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Hope yet for the U.S. economy?

U.S. economic growth braked sharply in the first quarter as higher food and gasoline prices dampened consumer spending, and sent a broad measure of inflation rising at its fastest pace in more than 2 years.
   
Another report on Thursday showed a surprise rise in the number of Americans claiming unemployment benefits last week, which could cast a shadow on expectations for a significant pick-up in output in the second quarter.
   
Growth in gross domestic product—a measure of all goods and services produced within U.S. borders—slowed to a 1.8 percent annual rate after a 3.1 percent fourth-quarter pace, the Commerce Department said. Economists had expected a 2 percent growth pace.
   
Output was also restrained by harsh winter weather, rising imports as well as the weakest government spending in more than 27 years.
   
"The biggest factor was weather. It hurt consumption and construction. Energy also hurt consumption as well. Higher gasoline prices took a bigger bite out of people's budget," said Stephen Stanley, chief economist at Pierpont Securities in Stamford, Connecticut.
   
Initial claims for state unemployment benefits jumped 25,000 to a seasonally adjusted 429,000, the Labor Department said. Economists had expected claims to slip to 392,000.
  
U.S. government debt prices rose after the data, while stock index futures added to losses. The dollar extended losses against the yen and the euro.
   
The Federal Reserve on Wednesday acknowledged the slowdown in first-quarter growth, describing the recovery as proceeding at a "moderate pace"—a slight step back from a statement in March when it said the economy was on a "firmer footing."
  
It trimmed its growth estimate for 2011 to between 3.1 and 3.3 percent from a 3.4 to 3.9 percent January projection.
   
The U.S. central bank signaled it was in no rush to start withdrawing the massive monetary stimulus it has lent the economy. It confirmed plans to complete its $600 billion US bond buying program in June.
   
ROBUST GROWTH NEEDED
   
"Coming in at 1.8, to get to where Fed's forecast is, you're going to need some robust growth," said Bob Andres, chief investment strategist and economist at Merion Wealth Partners in Berwyn, Pennsylvania. "In my mind, the Fed's forecast and the Street's forecast are more than likely a little too optimistic."
   
Growth in the first quarter was curtailed by a sharp pull back in consumer spending, which expanded at a rate of 2.7 percent after a strong 4-percent gain in the final three months of 2010.
   
Rising commodity prices meant the consumers, which drive about 70 percent of U.S. economic activity, had less money to spend on other items. The report also underscored the pain that strong food and gasoline prices are inflicting on households.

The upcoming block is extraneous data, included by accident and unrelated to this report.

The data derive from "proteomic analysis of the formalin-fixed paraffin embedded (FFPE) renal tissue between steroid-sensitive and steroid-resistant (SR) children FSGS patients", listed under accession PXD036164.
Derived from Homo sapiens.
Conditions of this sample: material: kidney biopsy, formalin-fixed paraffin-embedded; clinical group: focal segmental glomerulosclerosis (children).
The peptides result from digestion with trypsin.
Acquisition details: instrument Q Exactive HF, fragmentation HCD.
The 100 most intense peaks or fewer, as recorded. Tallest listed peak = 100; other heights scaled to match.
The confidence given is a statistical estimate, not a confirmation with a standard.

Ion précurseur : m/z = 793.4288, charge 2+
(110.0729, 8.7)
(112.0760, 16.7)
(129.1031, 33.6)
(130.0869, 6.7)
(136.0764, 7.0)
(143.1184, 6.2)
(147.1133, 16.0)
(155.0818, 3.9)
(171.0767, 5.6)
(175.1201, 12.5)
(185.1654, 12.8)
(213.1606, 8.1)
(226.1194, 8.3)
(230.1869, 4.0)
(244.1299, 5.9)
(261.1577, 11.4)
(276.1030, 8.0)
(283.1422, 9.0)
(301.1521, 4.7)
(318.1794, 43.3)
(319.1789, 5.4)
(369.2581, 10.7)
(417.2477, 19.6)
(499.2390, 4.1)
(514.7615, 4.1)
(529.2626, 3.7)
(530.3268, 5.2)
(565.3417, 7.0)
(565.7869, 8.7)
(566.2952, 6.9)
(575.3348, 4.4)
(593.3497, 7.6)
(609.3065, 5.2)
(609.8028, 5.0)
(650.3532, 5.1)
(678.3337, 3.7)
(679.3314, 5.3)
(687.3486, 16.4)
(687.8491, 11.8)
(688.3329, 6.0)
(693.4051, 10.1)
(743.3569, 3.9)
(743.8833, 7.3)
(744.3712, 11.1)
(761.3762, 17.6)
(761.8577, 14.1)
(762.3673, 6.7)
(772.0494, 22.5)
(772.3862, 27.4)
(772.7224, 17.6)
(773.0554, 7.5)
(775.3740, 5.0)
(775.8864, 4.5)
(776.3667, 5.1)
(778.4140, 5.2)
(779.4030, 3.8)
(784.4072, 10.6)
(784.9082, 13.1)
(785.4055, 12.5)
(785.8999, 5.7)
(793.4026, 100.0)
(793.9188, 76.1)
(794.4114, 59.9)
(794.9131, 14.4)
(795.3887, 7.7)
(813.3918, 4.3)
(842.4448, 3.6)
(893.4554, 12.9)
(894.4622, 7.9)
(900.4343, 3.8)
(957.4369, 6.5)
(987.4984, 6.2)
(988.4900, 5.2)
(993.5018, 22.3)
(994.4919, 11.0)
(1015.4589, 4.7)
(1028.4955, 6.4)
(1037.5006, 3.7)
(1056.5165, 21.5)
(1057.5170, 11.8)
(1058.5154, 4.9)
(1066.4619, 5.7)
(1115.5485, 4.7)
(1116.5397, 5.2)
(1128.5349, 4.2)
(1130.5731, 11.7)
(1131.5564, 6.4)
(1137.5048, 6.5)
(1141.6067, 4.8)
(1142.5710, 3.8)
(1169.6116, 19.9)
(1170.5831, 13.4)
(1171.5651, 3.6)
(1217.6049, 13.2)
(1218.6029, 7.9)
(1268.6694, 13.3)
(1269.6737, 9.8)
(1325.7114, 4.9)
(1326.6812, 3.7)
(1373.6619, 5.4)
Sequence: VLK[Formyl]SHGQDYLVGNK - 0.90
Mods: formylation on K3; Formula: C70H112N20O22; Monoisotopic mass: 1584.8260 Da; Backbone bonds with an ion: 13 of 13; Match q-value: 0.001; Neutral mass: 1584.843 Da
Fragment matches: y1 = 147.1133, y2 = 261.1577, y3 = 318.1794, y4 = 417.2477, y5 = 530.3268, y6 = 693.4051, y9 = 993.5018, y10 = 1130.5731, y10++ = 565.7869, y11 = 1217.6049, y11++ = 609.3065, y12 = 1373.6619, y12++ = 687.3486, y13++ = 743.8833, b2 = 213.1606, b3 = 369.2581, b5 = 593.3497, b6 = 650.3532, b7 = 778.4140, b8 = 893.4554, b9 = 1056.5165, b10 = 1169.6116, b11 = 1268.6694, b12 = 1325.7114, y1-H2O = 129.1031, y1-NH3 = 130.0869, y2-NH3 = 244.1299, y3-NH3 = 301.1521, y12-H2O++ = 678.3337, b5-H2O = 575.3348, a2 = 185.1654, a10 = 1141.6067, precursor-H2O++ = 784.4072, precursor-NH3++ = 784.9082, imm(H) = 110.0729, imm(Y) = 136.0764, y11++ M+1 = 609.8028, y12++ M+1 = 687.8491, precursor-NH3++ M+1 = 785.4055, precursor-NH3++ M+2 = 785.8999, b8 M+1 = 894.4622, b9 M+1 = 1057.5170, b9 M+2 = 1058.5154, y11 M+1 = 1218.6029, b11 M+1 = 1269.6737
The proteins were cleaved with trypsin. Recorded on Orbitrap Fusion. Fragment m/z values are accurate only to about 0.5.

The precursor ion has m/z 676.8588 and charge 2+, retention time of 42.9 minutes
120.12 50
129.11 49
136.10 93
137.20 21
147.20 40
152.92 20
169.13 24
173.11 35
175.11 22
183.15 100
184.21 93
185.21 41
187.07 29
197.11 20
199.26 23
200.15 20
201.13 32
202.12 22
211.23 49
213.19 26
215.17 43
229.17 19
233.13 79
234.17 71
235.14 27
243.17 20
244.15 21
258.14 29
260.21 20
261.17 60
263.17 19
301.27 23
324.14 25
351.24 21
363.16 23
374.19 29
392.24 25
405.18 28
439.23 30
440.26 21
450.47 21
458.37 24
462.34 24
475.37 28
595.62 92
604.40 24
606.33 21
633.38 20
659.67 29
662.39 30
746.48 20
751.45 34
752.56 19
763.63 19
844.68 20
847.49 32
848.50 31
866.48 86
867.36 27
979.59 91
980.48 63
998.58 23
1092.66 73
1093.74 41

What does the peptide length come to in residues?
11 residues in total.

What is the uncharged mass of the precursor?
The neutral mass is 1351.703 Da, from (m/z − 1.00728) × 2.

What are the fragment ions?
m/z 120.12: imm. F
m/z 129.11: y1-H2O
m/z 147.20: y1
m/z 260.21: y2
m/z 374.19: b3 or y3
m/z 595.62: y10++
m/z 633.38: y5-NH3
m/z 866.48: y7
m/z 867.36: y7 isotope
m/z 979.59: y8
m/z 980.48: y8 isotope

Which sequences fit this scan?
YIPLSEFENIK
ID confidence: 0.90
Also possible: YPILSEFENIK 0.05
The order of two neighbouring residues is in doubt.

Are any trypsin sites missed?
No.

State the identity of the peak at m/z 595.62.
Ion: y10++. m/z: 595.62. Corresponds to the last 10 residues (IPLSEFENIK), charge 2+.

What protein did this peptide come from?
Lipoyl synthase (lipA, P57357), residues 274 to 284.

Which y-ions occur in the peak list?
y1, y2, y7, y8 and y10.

A broader measure of inflation, the personal consumption expenditures price index, rose at a 3.8-percent rate—its fastest pace since the third quarter of 2008—after increasing 1.7 percent in the fourth quarter.
   
The core index, which excludes food and energy costs, accelerated to a 1.5-percent rate—the fastest since the fourth quarter of 2009—from 0.4 percent in the fourth quarter. The core gauge is closely watched by Fed officials, who would like it around 2 percent.
   
Still, economists expect consumer spending to trend higher in the second quarter, mostly on the belief gasoline prices will not rise much above $4 a gallon on average.
   
In the first quarter, growth was also curbed by the trade deficit as a need for businesses to rebuild inventories sucked in imports. Export growth slowed.
   
A widening trade deficit weighs on GDP growth because it shows more U.S. demand being sated by overseas production. Nevertheless, strong import growth has been seen as a sign of underlying strength in domestic demand.
   
Restocking by businesses picked up pace, with inventories increasing $43.8 billion after a $16.2 billion rise in the fourth quarter. Inventories added 0.93 percentage point to GDP growth. Excluding inventories, the economy grew at a pedestrian 0.8-percent pace, reflecting important pockets of weakness, after a brisk 6.7-percent rate in the fourth quarter.
   
Business spending on equipment and software gained pace from the prior quarter, but government spending contracted at its fastest pace since the fourth quarter of 1983.
   
Home building made no contribution, while investment in nonresidential structures dropped at its quickest pace the fourth quarter of 2009. However, motor vehicle output added 1.4 percentage point to economic growth last quarter.
quarter of 2009. However, motor vehicle output added 1.4-percentage point to economic growth last quarter.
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